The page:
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Prehistoric World

Ardipithecus Finds in Ethiopia

Edited from BBC News, 19 January 2005

Fossil hunters working in Ethiopia have unearthed the remains of at least nine primitive hominids which are between 4.5 million and 4.3 million years old.

The fossils, which were uncovered at As Duma in the north of the country, are mostly teeth and jaw fragments, but also include parts of hands and feet. All of the finds belong to the same species - Ardipithecus ramidus - which was first described about a decade ago.

Details of the discoveries appear in the current issue of Nature magazine. Scientists say features of a pedal phalanx, or foot bone, unearthed at the site confirm the hominid it belonged to probably walked upright like modern humans do.

'It is a very important finding because it does confirm [that] hominids walked upright on two feet, definitely [at] 4.5 million years ago,' said lead author Sileshi Semaw, of the Craft Stone Age Institute at Indiana University in Bloomington, US.

Ardipithecus ramidus is also marked out by its diamond-shaped upper canine teeth, which are more humanlike than the 'V'-shaped upper canines of chimpanzees. But overall, the creature probably looked more like a chimpanzee than a human.

Early steps

Professor Tim White, of the University of California, Berkeley, agreed it was becoming apparent that Ardipithecus ramidus was an important species which was a very plausible ancestor to later hominids.

'It's already clear that we're seeing the basic grade from which Australopithecus evolved,' he said. 'The real issues about the earliest hominids are now going to centre on whether we are seeing the same basic creature in Kenya, Ethiopia, and Chad.'

The most famous Australopithecus fossils are those of 'Lucy', a female skeleton discovered in Ethiopia during the 1970s. The so-called australopithecines are widely thought to have led onto the human lineage. Ardipithecus could therefore represent an earlier step on the path which led to modern humans, as well as a number of other, extinct hominid species.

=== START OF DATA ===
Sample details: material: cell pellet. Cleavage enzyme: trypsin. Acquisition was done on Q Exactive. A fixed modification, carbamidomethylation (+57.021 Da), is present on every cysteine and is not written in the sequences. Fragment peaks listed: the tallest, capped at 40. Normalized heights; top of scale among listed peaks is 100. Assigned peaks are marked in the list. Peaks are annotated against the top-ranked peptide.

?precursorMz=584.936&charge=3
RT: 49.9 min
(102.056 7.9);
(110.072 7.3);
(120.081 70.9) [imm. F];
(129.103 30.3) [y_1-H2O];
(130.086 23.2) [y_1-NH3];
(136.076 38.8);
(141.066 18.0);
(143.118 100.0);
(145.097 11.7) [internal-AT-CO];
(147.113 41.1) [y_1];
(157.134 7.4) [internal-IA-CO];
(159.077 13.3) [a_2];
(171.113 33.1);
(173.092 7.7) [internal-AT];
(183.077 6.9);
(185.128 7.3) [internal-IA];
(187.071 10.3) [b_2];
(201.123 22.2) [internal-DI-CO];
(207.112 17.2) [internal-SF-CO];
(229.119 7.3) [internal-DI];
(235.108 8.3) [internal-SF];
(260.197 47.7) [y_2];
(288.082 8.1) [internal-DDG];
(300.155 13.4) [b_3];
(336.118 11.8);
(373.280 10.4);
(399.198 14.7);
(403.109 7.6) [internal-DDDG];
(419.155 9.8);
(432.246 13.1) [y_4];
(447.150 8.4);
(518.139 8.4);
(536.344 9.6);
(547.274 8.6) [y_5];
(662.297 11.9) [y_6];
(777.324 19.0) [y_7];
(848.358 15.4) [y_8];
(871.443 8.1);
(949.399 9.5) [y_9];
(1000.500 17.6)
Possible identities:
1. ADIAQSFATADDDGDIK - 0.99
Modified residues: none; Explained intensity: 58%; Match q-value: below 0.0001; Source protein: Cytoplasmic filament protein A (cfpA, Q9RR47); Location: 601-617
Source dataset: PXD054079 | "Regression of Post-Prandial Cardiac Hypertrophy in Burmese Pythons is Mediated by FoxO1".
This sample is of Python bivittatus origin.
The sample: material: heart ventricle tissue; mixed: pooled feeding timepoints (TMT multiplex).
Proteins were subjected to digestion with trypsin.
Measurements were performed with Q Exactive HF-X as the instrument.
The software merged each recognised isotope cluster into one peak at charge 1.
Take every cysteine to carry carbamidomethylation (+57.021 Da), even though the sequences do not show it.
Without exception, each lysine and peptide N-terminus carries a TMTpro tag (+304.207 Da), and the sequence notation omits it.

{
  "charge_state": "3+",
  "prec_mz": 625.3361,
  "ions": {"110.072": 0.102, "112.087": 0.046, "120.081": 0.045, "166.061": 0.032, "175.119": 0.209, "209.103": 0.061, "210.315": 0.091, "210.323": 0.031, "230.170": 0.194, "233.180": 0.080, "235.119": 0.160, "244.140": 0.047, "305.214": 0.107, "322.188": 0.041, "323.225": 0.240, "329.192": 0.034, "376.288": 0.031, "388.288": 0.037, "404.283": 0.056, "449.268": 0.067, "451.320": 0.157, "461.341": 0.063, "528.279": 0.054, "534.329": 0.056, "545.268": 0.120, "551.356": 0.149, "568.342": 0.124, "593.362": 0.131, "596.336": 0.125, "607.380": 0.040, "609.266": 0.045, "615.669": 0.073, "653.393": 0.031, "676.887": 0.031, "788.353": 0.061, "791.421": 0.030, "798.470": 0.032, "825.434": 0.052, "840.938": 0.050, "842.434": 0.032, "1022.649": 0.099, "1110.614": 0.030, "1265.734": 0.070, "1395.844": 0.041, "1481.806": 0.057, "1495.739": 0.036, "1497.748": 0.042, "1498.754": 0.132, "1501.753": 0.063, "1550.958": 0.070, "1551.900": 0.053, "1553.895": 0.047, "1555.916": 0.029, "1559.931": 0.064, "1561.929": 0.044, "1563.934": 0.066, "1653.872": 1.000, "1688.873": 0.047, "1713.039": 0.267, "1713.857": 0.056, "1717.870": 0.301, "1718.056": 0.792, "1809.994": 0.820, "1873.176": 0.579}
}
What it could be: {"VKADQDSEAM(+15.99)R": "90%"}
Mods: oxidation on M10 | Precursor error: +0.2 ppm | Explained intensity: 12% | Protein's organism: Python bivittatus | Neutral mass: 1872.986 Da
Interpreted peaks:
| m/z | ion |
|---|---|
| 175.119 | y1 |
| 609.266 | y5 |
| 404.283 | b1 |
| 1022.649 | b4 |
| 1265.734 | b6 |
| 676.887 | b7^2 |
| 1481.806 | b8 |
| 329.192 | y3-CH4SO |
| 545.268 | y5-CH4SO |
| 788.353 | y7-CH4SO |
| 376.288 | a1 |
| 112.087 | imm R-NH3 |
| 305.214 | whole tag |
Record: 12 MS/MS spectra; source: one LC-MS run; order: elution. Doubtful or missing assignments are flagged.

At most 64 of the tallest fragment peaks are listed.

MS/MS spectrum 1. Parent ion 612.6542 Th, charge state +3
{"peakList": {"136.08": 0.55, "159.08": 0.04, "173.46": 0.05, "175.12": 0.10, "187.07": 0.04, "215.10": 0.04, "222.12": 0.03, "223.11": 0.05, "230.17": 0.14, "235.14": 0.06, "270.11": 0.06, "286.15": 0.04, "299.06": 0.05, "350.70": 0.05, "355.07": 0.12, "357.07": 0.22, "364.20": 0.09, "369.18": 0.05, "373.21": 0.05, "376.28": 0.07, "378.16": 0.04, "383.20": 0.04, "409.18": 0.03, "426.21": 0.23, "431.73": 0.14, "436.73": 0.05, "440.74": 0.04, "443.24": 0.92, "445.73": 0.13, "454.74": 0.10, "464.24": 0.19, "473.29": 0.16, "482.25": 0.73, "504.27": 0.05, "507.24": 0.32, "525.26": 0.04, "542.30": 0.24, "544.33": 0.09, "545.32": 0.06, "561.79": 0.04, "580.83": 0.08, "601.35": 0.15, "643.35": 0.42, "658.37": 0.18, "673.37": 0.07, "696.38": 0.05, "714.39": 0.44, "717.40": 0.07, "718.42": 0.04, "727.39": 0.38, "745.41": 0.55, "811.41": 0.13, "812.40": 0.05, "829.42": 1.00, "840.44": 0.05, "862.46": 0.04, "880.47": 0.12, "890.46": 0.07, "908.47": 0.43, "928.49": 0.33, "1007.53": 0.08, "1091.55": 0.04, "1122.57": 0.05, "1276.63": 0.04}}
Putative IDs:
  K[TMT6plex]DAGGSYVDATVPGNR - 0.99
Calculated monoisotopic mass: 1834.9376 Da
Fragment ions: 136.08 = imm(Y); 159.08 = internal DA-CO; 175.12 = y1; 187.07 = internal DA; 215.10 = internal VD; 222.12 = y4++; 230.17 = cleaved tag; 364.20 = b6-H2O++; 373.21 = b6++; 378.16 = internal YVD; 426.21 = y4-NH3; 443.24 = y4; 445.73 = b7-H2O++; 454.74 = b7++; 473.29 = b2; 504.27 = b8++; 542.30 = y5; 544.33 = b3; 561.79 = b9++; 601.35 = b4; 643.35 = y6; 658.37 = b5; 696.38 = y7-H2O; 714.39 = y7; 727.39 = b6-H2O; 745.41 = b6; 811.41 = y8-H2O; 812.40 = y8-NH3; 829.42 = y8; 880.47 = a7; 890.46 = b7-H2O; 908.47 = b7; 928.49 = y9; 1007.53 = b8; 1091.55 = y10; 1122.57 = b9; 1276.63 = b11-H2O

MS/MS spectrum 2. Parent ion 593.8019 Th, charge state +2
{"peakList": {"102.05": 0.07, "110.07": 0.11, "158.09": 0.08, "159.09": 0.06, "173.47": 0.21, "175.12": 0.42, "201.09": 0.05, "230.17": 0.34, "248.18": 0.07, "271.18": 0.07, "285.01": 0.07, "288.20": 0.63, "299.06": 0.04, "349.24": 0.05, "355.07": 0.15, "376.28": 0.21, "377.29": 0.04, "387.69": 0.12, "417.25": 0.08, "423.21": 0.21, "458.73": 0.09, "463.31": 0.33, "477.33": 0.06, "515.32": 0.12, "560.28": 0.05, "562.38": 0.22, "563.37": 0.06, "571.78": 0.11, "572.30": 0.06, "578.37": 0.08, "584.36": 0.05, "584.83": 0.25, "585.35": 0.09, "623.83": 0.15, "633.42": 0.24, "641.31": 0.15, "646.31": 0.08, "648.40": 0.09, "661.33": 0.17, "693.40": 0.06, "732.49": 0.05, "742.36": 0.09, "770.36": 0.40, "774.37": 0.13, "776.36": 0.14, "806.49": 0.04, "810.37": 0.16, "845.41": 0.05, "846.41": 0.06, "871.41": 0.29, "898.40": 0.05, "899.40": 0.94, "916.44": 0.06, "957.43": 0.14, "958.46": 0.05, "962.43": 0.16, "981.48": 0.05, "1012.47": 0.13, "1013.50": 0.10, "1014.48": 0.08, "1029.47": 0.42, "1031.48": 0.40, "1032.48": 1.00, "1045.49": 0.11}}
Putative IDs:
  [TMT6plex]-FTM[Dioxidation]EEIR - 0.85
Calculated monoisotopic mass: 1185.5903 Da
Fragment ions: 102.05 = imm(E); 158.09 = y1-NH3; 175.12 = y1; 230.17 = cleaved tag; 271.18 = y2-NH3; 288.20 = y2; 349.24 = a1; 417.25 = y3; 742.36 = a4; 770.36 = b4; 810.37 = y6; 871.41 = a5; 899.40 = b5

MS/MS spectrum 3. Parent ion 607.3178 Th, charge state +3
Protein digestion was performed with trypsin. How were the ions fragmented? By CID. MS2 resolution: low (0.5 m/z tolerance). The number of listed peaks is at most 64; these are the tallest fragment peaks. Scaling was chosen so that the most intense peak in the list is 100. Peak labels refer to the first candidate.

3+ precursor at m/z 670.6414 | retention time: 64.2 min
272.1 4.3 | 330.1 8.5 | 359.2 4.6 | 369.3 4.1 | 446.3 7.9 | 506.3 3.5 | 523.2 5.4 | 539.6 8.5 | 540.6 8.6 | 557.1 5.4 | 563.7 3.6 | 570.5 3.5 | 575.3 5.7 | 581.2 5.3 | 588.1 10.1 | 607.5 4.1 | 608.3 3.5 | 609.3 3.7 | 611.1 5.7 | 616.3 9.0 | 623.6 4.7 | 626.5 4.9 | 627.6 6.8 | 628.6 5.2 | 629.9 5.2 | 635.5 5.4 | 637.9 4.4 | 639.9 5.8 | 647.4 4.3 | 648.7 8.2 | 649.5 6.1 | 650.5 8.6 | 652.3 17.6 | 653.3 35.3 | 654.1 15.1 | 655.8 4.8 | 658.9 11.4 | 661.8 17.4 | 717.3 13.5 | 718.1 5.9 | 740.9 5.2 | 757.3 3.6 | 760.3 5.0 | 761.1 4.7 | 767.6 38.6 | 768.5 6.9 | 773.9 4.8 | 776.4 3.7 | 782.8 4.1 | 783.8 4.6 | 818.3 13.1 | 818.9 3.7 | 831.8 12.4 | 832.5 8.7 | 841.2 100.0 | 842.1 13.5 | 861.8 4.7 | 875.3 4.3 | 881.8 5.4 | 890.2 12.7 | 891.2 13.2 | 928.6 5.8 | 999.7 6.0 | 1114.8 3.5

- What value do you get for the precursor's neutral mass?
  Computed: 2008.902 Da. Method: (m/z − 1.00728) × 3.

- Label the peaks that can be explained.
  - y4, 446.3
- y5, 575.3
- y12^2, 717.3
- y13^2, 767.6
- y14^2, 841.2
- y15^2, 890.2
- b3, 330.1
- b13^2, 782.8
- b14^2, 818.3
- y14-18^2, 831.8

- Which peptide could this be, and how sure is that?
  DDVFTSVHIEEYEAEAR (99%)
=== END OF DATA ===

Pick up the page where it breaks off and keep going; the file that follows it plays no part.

Opening windows

The age of the newly described remains was estimated by dating volcanic material found in their vicinity.

'A few windows are now opening in Africa [through which we can] glance into the fossil evidence on the earliest hominids,' Dr Semaw explained. 'We now have more than thirty fossils from at least nine individuals dated between 4.3 and 4.5 million years old.'

Another Ardipithecus species, kadabba, lived in Ethiopia at around 5.77 to 5.54 million years ago. Genetic studies have suggested a common ancestor for modern apes and humans may have existed about six million years ago.

Other fossils found at the site show that Ardipithecus ramidus lived alongside monkeys, mole rats, and cow-like grazing animals. But the authors add that it is not clear exactly in what sort of habitat the hominids lived. The area in which the remains were unearthed would have had features of swamps, springs, and streams, as well as regions which experienced seasonal droughts.

Professor White discovered the first Ardipithecus ramidus fossils in the Middle Awash region of Ethiopia with his colleagues Gen Suwa and Berhane Asfaw.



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